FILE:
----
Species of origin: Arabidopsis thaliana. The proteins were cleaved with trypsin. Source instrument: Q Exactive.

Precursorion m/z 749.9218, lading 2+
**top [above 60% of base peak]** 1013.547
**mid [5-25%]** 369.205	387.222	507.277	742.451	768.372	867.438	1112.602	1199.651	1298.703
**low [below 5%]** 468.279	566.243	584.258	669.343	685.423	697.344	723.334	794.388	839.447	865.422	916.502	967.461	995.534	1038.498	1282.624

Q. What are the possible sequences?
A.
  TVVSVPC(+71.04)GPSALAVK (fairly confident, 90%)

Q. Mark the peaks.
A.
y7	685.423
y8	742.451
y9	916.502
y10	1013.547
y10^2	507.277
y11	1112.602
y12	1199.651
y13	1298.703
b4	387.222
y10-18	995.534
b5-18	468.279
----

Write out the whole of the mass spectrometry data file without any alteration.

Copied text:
Species of origin: Arabidopsis thaliana. The proteins were cleaved with trypsin. Source instrument: Q Exactive.

Precursorion m/z 749.9218, lading 2+
**top [above 60% of base peak]** 1013.547
**mid [5-25%]** 369.205	387.222	507.277	742.451	768.372	867.438	1112.602	1199.651	1298.703
**low [below 5%]** 468.279	566.243	584.258	669.343	685.423	697.344	723.334	794.388	839.447	865.422	916.502	967.461	995.534	1038.498	1282.624

Q. What are the possible sequences?
A.
  TVVSVPC(+71.04)GPSALAVK (fairly confident, 90%)

Q. Mark the peaks.
A.
y7	685.423
y8	742.451
y9	916.502
y10	1013.547
y10^2	507.277
y11	1112.602
y12	1199.651
y13	1298.703
b4	387.222
y10-18	995.534
b5-18	468.279